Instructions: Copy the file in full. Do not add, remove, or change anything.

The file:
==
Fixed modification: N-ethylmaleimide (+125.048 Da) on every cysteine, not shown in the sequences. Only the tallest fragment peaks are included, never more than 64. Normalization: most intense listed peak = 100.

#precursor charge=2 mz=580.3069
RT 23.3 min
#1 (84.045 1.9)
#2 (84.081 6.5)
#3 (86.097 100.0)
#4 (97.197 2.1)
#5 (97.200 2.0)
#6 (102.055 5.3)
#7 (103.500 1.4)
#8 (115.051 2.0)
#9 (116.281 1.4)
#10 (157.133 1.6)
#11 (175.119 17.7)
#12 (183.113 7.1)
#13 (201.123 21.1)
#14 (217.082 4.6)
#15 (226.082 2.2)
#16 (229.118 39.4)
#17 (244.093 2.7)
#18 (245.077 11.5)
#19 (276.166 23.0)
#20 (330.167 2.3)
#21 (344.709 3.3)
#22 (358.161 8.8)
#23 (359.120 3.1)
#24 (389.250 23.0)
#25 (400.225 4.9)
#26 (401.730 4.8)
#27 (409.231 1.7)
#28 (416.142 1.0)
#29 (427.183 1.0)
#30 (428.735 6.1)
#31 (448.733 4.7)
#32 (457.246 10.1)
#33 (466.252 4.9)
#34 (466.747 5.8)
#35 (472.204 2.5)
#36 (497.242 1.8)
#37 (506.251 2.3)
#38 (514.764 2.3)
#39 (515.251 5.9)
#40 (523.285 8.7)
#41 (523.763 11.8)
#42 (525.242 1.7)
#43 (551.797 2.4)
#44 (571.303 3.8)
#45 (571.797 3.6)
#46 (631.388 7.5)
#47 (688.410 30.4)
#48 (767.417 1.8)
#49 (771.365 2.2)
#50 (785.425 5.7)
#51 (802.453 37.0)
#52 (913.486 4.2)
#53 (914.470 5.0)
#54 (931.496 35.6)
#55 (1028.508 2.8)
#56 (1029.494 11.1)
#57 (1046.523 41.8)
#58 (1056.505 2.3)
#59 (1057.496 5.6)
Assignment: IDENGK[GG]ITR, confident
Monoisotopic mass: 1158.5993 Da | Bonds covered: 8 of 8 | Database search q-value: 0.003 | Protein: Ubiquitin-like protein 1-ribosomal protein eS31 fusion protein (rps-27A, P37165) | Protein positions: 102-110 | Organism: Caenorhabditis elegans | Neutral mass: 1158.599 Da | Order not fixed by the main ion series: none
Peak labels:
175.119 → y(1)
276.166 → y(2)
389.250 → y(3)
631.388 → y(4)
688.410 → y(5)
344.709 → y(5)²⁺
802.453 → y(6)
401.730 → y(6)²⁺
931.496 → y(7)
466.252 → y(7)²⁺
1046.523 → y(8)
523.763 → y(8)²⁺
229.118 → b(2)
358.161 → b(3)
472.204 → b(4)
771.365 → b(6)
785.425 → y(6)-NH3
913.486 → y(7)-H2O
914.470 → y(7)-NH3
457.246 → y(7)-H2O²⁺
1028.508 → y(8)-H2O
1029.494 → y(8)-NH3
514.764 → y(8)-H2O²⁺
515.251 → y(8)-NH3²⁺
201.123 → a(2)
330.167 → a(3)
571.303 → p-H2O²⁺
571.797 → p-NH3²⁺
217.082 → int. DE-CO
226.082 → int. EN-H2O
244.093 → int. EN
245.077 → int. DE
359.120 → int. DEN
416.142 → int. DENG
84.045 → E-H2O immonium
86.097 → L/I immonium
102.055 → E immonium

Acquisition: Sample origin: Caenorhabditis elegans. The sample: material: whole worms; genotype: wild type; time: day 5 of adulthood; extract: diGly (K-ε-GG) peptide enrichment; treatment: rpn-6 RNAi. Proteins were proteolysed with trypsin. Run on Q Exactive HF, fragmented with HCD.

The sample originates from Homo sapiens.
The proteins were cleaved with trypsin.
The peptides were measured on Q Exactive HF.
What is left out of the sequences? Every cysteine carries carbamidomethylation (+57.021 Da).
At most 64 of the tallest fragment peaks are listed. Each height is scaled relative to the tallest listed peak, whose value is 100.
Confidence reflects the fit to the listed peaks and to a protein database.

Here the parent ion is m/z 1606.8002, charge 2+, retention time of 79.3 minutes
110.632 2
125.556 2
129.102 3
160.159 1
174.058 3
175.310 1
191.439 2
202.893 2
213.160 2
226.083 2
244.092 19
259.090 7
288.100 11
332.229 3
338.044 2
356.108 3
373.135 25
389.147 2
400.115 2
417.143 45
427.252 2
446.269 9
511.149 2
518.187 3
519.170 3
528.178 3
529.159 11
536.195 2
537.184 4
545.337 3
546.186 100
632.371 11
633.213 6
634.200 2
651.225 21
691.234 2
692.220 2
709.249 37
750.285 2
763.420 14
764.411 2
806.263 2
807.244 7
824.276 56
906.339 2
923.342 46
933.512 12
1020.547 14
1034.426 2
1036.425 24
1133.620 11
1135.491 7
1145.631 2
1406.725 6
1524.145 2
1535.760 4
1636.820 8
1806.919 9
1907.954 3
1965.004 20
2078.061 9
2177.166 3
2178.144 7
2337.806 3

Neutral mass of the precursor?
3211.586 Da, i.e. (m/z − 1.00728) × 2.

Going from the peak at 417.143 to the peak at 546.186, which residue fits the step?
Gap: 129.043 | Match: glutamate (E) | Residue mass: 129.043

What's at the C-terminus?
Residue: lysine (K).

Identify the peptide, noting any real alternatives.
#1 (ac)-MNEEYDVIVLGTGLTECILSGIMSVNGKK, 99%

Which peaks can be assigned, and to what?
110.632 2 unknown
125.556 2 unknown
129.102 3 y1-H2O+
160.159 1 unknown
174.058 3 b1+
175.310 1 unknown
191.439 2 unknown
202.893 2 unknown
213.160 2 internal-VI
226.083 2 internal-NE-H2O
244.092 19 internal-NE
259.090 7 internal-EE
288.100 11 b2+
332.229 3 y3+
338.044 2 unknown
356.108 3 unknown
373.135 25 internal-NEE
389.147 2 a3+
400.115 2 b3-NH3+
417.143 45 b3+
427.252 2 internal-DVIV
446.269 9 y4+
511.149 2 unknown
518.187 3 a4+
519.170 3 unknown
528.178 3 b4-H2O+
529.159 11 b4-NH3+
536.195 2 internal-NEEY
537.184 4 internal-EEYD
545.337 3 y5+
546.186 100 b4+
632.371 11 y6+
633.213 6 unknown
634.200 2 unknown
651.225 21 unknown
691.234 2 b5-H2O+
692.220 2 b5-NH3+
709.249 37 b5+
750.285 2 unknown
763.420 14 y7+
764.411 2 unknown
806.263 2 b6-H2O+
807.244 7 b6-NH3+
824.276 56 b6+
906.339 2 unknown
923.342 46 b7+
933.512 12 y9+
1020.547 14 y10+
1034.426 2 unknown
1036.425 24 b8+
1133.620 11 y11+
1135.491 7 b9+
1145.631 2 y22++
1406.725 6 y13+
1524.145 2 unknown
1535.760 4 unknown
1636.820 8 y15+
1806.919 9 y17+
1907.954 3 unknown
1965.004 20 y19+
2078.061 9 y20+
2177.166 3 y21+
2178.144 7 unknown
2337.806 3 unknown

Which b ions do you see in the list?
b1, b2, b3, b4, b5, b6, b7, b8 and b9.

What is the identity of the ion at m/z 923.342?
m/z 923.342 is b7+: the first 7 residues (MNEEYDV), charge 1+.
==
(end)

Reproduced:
Fixed modification: N-ethylmaleimide (+125.048 Da) on every cysteine, not shown in the sequences. Only the tallest fragment peaks are included, never more than 64. Normalization: most intense listed peak = 100.

#precursor charge=2 mz=580.3069
RT 23.3 min
#1 (84.045 1.9)
#2 (84.081 6.5)
#3 (86.097 100.0)
#4 (97.197 2.1)
#5 (97.200 2.0)
#6 (102.055 5.3)
#7 (103.500 1.4)
#8 (115.051 2.0)
#9 (116.281 1.4)
#10 (157.133 1.6)
#11 (175.119 17.7)
#12 (183.113 7.1)
#13 (201.123 21.1)
#14 (217.082 4.6)
#15 (226.082 2.2)
#16 (229.118 39.4)
#17 (244.093 2.7)
#18 (245.077 11.5)
#19 (276.166 23.0)
#20 (330.167 2.3)
#21 (344.709 3.3)
#22 (358.161 8.8)
#23 (359.120 3.1)
#24 (389.250 23.0)
#25 (400.225 4.9)
#26 (401.730 4.8)
#27 (409.231 1.7)
#28 (416.142 1.0)
#29 (427.183 1.0)
#30 (428.735 6.1)
#31 (448.733 4.7)
#32 (457.246 10.1)
#33 (466.252 4.9)
#34 (466.747 5.8)
#35 (472.204 2.5)
#36 (497.242 1.8)
#37 (506.251 2.3)
#38 (514.764 2.3)
#39 (515.251 5.9)
#40 (523.285 8.7)
#41 (523.763 11.8)
#42 (525.242 1.7)
#43 (551.797 2.4)
#44 (571.303 3.8)
#45 (571.797 3.6)
#46 (631.388 7.5)
#47 (688.410 30.4)
#48 (767.417 1.8)
#49 (771.365 2.2)
#50 (785.425 5.7)
#51 (802.453 37.0)
#52 (913.486 4.2)
#53 (914.470 5.0)
#54 (931.496 35.6)
#55 (1028.508 2.8)
#56 (1029.494 11.1)
#57 (1046.523 41.8)
#58 (1056.505 2.3)
#59 (1057.496 5.6)
Assignment: IDENGK[GG]ITR, confident
Monoisotopic mass: 1158.5993 Da | Bonds covered: 8 of 8 | Database search q-value: 0.003 | Protein: Ubiquitin-like protein 1-ribosomal protein eS31 fusion protein (rps-27A, P37165) | Protein positions: 102-110 | Organism: Caenorhabditis elegans | Neutral mass: 1158.599 Da | Order not fixed by the main ion series: none
Peak labels:
175.119 → y(1)
276.166 → y(2)
389.250 → y(3)
631.388 → y(4)
688.410 → y(5)
344.709 → y(5)²⁺
802.453 → y(6)
401.730 → y(6)²⁺
931.496 → y(7)
466.252 → y(7)²⁺
1046.523 → y(8)
523.763 → y(8)²⁺
229.118 → b(2)
358.161 → b(3)
472.204 → b(4)
771.365 → b(6)
785.425 → y(6)-NH3
913.486 → y(7)-H2O
914.470 → y(7)-NH3
457.246 → y(7)-H2O²⁺
1028.508 → y(8)-H2O
1029.494 → y(8)-NH3
514.764 → y(8)-H2O²⁺
515.251 → y(8)-NH3²⁺
201.123 → a(2)
330.167 → a(3)
571.303 → p-H2O²⁺
571.797 → p-NH3²⁺
217.082 → int. DE-CO
226.082 → int. EN-H2O
244.093 → int. EN
245.077 → int. DE
359.120 → int. DEN
416.142 → int. DENG
84.045 → E-H2O immonium
86.097 → L/I immonium
102.055 → E immonium

Acquisition: Sample origin: Caenorhabditis elegans. The sample: material: whole worms; genotype: wild type; time: day 5 of adulthood; extract: diGly (K-ε-GG) peptide enrichment; treatment: rpn-6 RNAi. Proteins were proteolysed with trypsin. Run on Q Exactive HF, fragmented with HCD.

The sample originates from Homo sapiens.
The proteins were cleaved with trypsin.
The peptides were measured on Q Exactive HF.
What is left out of the sequences? Every cysteine carries carbamidomethylation (+57.021 Da).
At most 64 of the tallest fragment peaks are listed. Each height is scaled relative to the tallest listed peak, whose value is 100.
Confidence reflects the fit to the listed peaks and to a protein database.

Here the parent ion is m/z 1606.8002, charge 2+, retention time of 79.3 minutes
110.632 2
125.556 2
129.102 3
160.159 1
174.058 3
175.310 1
191.439 2
202.893 2
213.160 2
226.083 2
244.092 19
259.090 7
288.100 11
332.229 3
338.044 2
356.108 3
373.135 25
389.147 2
400.115 2
417.143 45
427.252 2
446.269 9
511.149 2
518.187 3
519.170 3
528.178 3
529.159 11
536.195 2
537.184 4
545.337 3
546.186 100
632.371 11
633.213 6
634.200 2
651.225 21
691.234 2
692.220 2
709.249 37
750.285 2
763.420 14
764.411 2
806.263 2
807.244 7
824.276 56
906.339 2
923.342 46
933.512 12
1020.547 14
1034.426 2
1036.425 24
1133.620 11
1135.491 7
1145.631 2
1406.725 6
1524.145 2
1535.760 4
1636.820 8
1806.919 9
1907.954 3
1965.004 20
2078.061 9
2177.166 3
2178.144 7
2337.806 3

Neutral mass of the precursor?
3211.586 Da, i.e. (m/z − 1.00728) × 2.

Going from the peak at 417.143 to the peak at 546.186, which residue fits the step?
Gap: 129.043 | Match: glutamate (E) | Residue mass: 129.043

What's at the C-terminus?
Residue: lysine (K).

Identify the peptide, noting any real alternatives.
#1 (ac)-MNEEYDVIVLGTGLTECILSGIMSVNGKK, 99%

Which peaks can be assigned, and to what?
110.632 2 unknown
125.556 2 unknown
129.102 3 y1-H2O+
160.159 1 unknown
174.058 3 b1+
175.310 1 unknown
191.439 2 unknown
202.893 2 unknown
213.160 2 internal-VI
226.083 2 internal-NE-H2O
244.092 19 internal-NE
259.090 7 internal-EE
288.100 11 b2+
332.229 3 y3+
338.044 2 unknown
356.108 3 unknown
373.135 25 internal-NEE
389.147 2 a3+
400.115 2 b3-NH3+
417.143 45 b3+
427.252 2 internal-DVIV
446.269 9 y4+
511.149 2 unknown
518.187 3 a4+
519.170 3 unknown
528.178 3 b4-H2O+
529.159 11 b4-NH3+
536.195 2 internal-NEEY
537.184 4 internal-EEYD
545.337 3 y5+
546.186 100 b4+
632.371 11 y6+
633.213 6 unknown
634.200 2 unknown
651.225 21 unknown
691.234 2 b5-H2O+
692.220 2 b5-NH3+
709.249 37 b5+
750.285 2 unknown
763.420 14 y7+
764.411 2 unknown
806.263 2 b6-H2O+
807.244 7 b6-NH3+
824.276 56 b6+
906.339 2 unknown
923.342 46 b7+
933.512 12 y9+
1020.547 14 y10+
1034.426 2 unknown
1036.425 24 b8+
1133.620 11 y11+
1135.491 7 b9+
1145.631 2 y22++
1406.725 6 y13+
1524.145 2 unknown
1535.760 4 unknown
1636.820 8 y15+
1806.919 9 y17+
1907.954 3 unknown
1965.004 20 y19+
2078.061 9 y20+
2177.166 3 y21+
2178.144 7 unknown
2337.806 3 unknown

Which b ions do you see in the list?
b1, b2, b3, b4, b5, b6, b7, b8 and b9.

What is the identity of the ion at m/z 923.342?
m/z 923.342 is b7+: the first 7 residues (MNEEYDV), charge 1+.